The Influence of Socialization on Stereotypes

According to Pranit, 2010, a person’s predisposition to respond to objects/ people in their environment in either a favorable or unfavorable manner is referred to as attitude. An individual’s attitude has the overall capacity to condition a negative or positive stereotype. Commonly individuals are able to rationalize their stereotypes in situations where they feel that they need to be superior. For instance, the stereotype that women are nurturing, caring and kind while men are powerful, driven, and agentic is likely to be used to justify inequality. Correlation between attitude and stereotypes can be looked at from the three components of attitude. With certainty, the cognitive component provides knowledge on beliefs and how an individual’s mind processes, stored, and retrieves information about their social environment and how the latter affects the stereotypes one may have (Kashima 2013).

A more critical approach to attitude is the affective component. This stems from a person’s own emotional component about an individual, a situation or an object. The final component is the behavioral component, which springs from the intent to behave in a particular way. For instance a person’s stereotype about the focal person, object or situation can be rooted in a past experience that was likely negative. Sequel to the negative experience a person may develop a general stereotype about the object or person of focus based on the experience.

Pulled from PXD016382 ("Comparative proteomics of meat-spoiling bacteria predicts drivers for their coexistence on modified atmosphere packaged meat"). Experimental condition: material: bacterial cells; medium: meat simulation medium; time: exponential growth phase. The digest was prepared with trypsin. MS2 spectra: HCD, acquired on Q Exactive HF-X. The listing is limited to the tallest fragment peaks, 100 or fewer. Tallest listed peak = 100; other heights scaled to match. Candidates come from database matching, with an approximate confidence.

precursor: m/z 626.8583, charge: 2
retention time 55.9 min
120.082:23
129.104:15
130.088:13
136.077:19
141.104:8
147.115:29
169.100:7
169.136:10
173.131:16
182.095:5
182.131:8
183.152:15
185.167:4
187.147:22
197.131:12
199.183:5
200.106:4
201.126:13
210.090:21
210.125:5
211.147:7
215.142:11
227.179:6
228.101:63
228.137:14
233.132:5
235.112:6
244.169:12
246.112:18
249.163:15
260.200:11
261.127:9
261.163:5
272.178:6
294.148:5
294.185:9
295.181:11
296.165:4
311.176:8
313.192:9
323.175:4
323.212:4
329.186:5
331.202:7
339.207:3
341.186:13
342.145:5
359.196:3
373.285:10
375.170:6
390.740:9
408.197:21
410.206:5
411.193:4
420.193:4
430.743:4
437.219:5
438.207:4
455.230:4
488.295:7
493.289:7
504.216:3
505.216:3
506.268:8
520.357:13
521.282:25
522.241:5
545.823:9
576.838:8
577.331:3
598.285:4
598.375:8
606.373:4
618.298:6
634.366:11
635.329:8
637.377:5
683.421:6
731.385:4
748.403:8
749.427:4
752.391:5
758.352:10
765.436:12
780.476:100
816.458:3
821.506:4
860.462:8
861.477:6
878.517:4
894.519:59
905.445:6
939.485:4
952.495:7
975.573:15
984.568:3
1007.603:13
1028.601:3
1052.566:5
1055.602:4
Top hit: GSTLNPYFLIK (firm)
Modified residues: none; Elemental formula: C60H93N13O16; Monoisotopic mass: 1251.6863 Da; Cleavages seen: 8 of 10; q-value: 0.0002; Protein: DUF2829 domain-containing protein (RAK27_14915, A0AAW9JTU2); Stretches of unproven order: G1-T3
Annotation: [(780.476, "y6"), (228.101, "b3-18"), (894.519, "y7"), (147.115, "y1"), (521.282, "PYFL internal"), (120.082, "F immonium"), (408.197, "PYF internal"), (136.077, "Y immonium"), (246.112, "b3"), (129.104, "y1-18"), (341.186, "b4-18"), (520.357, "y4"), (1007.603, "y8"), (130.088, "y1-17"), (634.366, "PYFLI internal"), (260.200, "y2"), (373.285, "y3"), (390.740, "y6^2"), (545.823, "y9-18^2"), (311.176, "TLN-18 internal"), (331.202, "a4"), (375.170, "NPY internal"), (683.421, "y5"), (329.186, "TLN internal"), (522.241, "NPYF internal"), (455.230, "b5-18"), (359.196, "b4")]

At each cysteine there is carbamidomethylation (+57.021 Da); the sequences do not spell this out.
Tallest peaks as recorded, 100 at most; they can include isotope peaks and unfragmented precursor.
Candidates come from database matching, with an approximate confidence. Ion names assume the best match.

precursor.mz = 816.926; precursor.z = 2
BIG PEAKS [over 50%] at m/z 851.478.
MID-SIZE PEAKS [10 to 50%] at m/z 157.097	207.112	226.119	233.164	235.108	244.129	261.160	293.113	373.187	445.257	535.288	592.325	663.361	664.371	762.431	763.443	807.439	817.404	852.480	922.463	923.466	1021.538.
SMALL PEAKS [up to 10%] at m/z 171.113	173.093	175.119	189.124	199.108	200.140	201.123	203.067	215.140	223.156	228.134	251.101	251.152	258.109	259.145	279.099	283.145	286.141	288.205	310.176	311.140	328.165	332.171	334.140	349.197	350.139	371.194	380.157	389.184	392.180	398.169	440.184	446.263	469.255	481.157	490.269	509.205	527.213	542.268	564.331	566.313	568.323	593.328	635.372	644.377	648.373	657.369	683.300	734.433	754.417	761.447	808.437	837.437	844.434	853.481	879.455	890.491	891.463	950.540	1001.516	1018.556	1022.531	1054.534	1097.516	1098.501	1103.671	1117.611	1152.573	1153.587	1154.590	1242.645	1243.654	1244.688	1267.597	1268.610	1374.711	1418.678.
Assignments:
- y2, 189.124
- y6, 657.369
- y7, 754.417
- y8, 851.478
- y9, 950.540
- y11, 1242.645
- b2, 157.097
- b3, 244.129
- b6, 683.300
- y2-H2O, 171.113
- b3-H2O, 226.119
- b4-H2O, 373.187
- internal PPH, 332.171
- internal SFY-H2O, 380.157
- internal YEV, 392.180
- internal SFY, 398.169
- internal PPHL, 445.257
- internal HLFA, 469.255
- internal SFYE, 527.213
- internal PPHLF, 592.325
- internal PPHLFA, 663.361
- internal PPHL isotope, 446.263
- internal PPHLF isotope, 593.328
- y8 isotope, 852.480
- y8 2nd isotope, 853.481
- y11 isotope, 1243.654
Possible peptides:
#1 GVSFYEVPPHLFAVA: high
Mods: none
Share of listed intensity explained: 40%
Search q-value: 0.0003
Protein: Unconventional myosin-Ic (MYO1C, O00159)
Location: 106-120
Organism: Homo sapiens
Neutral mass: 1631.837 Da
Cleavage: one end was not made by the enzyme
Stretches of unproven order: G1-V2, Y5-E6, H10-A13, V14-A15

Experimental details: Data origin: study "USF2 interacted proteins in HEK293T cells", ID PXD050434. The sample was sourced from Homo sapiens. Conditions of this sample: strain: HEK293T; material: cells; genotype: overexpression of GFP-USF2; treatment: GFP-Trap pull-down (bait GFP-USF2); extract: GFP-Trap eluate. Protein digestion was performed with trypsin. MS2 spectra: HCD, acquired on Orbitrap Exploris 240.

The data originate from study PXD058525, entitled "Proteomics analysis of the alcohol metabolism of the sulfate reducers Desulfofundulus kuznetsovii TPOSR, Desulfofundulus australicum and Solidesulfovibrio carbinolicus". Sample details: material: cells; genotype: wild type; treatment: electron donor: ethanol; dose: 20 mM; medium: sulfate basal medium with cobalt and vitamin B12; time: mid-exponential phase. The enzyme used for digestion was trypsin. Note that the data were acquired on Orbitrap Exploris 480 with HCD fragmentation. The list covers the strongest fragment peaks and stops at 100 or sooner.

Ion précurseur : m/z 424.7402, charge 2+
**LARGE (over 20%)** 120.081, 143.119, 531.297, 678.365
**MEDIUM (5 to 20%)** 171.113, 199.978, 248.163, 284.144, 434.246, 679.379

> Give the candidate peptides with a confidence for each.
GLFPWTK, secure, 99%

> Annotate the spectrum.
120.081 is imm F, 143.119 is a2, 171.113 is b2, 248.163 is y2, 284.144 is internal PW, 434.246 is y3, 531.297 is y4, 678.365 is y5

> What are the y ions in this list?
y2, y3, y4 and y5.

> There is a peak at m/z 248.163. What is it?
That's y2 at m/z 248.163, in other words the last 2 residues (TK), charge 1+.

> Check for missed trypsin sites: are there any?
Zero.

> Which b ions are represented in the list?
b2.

Ideas raised by Lipmann noted that stereotypes are shortcuts since they are effortlessly easy to form of characterization. Nonetheless, the notions in stereotypes condense a substantial amount of information into a buzzing confusion of realities and concoctions (Lippmann 2011). Though often observed as “simple to process”, the stereotypes are deceptive. For instance, in a racial context, stereotypes that all black people are athletic. It implies a direct link between being black and athletic. Stereotypes have the ability to invoke a consensus. They have the ability to portray that the popular majority arrived at a concept of which that is obviously not true.

Of paramount importance is to note that stereotypes do not only instantly outline what is generally acceptable and legitimate behavior but also maps out division lines (Berger & Luckmann 2011). In the real sense, these boundaries should be non-existent. Social category stereotypes are the most miss-informed. A clear illustration is that you cannot categories a person just by looking at them. Over and above that, the role of stereotypes to draw boundaries is the reason why drinking is associated with harm whereas such lines are non-existent.